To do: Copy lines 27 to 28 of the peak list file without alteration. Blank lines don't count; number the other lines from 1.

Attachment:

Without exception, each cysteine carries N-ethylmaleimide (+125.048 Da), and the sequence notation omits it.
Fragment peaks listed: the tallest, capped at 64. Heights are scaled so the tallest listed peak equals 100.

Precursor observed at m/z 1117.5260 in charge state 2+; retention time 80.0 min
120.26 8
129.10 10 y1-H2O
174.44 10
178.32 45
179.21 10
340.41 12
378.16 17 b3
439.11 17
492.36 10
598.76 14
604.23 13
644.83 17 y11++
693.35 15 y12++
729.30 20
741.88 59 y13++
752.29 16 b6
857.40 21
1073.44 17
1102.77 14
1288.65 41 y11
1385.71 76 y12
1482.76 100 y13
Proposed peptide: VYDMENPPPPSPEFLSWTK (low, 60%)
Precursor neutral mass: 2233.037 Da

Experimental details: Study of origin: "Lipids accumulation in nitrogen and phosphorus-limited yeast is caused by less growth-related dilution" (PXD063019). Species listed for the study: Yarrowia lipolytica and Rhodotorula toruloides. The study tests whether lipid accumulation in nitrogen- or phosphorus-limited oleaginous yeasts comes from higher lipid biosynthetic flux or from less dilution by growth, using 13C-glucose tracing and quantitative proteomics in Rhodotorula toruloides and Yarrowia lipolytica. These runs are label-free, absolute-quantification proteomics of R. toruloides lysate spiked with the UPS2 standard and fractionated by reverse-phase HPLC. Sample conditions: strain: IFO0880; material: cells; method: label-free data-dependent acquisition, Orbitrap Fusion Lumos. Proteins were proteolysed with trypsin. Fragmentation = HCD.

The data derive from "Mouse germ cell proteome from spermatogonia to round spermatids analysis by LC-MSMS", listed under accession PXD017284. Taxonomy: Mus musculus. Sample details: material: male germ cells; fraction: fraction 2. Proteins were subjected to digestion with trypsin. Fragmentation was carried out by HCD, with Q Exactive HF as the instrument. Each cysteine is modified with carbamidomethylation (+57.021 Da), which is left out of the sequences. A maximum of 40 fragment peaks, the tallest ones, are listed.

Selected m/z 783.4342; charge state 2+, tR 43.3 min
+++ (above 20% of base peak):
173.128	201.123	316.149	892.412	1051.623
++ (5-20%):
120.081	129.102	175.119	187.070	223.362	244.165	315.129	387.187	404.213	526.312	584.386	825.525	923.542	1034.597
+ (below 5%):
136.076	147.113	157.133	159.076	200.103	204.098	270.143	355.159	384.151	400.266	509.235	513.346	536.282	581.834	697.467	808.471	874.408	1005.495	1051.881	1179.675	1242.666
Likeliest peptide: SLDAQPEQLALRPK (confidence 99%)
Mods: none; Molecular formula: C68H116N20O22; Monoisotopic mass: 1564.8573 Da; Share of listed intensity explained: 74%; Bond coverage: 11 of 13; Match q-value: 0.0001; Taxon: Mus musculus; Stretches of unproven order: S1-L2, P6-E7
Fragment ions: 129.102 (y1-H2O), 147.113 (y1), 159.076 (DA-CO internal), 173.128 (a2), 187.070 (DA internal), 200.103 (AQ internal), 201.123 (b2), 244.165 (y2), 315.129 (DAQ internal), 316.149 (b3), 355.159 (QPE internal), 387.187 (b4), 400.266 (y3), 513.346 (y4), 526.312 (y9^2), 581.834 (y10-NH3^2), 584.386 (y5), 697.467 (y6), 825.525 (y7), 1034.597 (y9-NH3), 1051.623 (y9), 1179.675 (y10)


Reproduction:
Precursor neutral mass: 2233.037 Da

Experimental details: Study of origin: "Lipids accumulation in nitrogen and phosphorus-limited yeast is caused by less growth-related dilution" (PXD063019). Species listed for the study: Yarrowia lipolytica and Rhodotorula toruloides. The study tests whether lipid accumulation in nitrogen- or phosphorus-limited oleaginous yeasts comes from higher lipid biosynthetic flux or from less dilution by growth, using 13C-glucose tracing and quantitative proteomics in Rhodotorula toruloides and Yarrowia lipolytica. These runs are label-free, absolute-quantification proteomics of R. toruloides lysate spiked with the UPS2 standard and fractionated by reverse-phase HPLC. Sample conditions: strain: IFO0880; material: cells; method: label-free data-dependent acquisition, Orbitrap Fusion Lumos. Proteins were proteolysed with trypsin. Fragmentation = HCD.